We also just watched Independent Media in a Time of War and it is so perfectly clear and honest and seeks for this same character in American Media. The documentary made me cry after seeing the truths of war that are not being shown through the American Media. Amy Goodman is the journalist and an activist that speaks out on a regular show call "Democracy Now!" She believes that if we Americans could see for even just a week on our mainstream media the true casualties of war that the American response would be to demand an immediate end to the violence against civilians. I just can't believe what is happening while we literally sit back and "watch" the media on TV with such a slant toward war without even realizing it. What we see on news channels is very different from what other countries all around the world are seeing, even when the same network owns both the US and the international programs, and it is so strange that we as a nation don't really know this. Our news is censored to promote the cause of war while silencing any calls for peace or diplomacy. Another unbelievable fact of journalism is the "embedded journalists" who only give the military perspective on war- either generals or soldiers- without the balanced perspective of civilian loss-- what a contradictory concept when the media is supposed to inform the public by presenting the facts in a fair and balanced way.

Friday, October 19, 2007

The Hand-Me-Down

Months ago we met this darling family from Australia--wife, husband and their 2 year old girl (who got along great with Soren). Both the wife and husband were here getting their master's degrees in political science (in different fields--which I think is so fantastic). Any way, before they left they had loads of stuff they needed to get rid of and gave us first pick at the goods. One of the finds was this great ceramic tart/pie pan and we have put it to good use. I started with a flourless chocolate cake and have since made 4 blackberry pies (all with different crust recipes). I'm still amazed at how easy it is to make a pie--I always thought it was this big ordeal but it really isn't and it's actually fun. On the third pie we did a crisscross topping that I thought was really cute.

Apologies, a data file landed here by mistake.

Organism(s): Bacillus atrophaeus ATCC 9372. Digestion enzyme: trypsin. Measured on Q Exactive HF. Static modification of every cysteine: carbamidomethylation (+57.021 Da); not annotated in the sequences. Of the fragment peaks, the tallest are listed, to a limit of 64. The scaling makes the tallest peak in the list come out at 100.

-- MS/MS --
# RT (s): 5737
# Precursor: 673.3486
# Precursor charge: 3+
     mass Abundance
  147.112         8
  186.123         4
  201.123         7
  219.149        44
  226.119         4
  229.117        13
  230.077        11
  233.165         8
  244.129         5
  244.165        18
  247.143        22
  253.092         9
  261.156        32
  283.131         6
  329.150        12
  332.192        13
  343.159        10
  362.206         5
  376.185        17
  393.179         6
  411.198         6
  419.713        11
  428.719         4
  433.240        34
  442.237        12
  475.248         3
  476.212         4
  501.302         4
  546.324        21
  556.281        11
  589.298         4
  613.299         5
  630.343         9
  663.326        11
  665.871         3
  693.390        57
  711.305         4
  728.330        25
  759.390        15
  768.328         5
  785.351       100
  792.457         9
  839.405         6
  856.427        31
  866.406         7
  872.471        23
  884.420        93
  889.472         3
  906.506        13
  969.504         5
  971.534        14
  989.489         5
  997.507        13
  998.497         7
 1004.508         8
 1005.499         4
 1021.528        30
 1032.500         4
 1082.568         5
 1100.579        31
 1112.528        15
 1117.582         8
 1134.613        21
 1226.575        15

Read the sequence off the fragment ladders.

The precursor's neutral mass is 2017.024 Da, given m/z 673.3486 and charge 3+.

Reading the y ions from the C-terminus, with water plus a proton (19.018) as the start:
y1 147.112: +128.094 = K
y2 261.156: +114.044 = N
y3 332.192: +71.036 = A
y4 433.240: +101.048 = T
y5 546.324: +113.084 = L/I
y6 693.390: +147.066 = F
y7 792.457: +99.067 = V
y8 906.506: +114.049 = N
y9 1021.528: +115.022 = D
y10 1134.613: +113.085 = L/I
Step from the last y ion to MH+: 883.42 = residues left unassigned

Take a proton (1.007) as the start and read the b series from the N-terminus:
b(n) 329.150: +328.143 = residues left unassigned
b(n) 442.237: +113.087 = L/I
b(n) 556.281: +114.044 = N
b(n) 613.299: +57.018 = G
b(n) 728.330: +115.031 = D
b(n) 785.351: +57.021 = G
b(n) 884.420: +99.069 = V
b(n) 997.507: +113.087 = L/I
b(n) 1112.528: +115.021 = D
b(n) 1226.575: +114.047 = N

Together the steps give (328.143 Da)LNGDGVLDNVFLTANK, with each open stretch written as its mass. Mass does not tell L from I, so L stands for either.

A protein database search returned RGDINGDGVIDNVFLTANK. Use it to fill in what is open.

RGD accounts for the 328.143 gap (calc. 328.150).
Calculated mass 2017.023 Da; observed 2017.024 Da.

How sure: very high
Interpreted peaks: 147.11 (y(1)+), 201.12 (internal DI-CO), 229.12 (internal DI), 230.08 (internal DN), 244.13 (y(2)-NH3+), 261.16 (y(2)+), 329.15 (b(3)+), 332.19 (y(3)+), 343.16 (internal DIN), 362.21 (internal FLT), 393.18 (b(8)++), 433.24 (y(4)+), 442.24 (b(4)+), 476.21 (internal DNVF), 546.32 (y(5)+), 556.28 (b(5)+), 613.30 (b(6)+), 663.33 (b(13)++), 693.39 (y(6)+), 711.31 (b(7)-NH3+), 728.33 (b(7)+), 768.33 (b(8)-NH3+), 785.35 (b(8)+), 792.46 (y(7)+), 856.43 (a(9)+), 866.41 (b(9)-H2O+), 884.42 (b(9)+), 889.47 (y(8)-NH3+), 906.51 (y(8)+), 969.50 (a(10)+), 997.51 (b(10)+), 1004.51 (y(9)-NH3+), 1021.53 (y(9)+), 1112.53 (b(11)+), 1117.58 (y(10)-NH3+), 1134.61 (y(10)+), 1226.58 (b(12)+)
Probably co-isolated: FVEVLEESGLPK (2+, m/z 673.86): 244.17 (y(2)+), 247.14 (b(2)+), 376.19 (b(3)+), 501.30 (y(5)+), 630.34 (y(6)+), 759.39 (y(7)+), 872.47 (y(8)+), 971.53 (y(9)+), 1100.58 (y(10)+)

Tuesday, October 16, 2007

Our Travel Log with Grandpa Frank

Above are photos of Carbeth Fishery

I love this photo!

Waiting for the ferry in Arran to go back to Ardrossan

One of the first things we saw on the Island--it was quite breathtaking!

The Island of Arran along the coast

another lovely castle that was originally owned by the Norwegians (still Arran).

I heart pink!

My Dad has been here for a week now and it has been a wonderful adventure. I told Soren when my dad arrived that "Grandpa Frank is my dad" and so after that he would refer to him as "your dad" and say things like "where's your dad?" or "where's mama's dad?" It was so cute and we all got a kick out of it.

My dad rented a car and we had some wild rides touring Glasgow, Carbeth, Ardrossan, and the Island of Arran. The drivers are a bit more aggressive and daring here so it was like Mr. Toads wild ride at Disneyland sometimes--I'm glad I wasn't driving. We took the car on the ferry to Arran and it was so absolutely beautiful--even when it rained! Luckily the rain cleared up on the Island and we has some sunshine. Soren was such a good traveler in the car and I think it has something to do with the fact that we don't have one here and it was a real novelty.

I had to work some of the time and it was fun to have my dad escort me to work with the rental car and show him where I teach dance. I'm really going to miss him and am so sad that his stay is coming to an end. It's hard being away from family. We love you dad! Thanks for everthing!

Thursday, October 11, 2007

Kelvingrove Park

Fall is here! You can see a tower in the first photo that is part of Jason's school--He studies at the very top of the tower and wears wizard hat. OK, not really but that is part of his campus and it's so beautiful and old (reminding me of the tower in The last Unicorn and there is even a famous unicorn staircase on one of the buildings!). You can see the tower from all angles and when Soren and I are out and about he will spot it and say "there's daddy's school" and get really excited.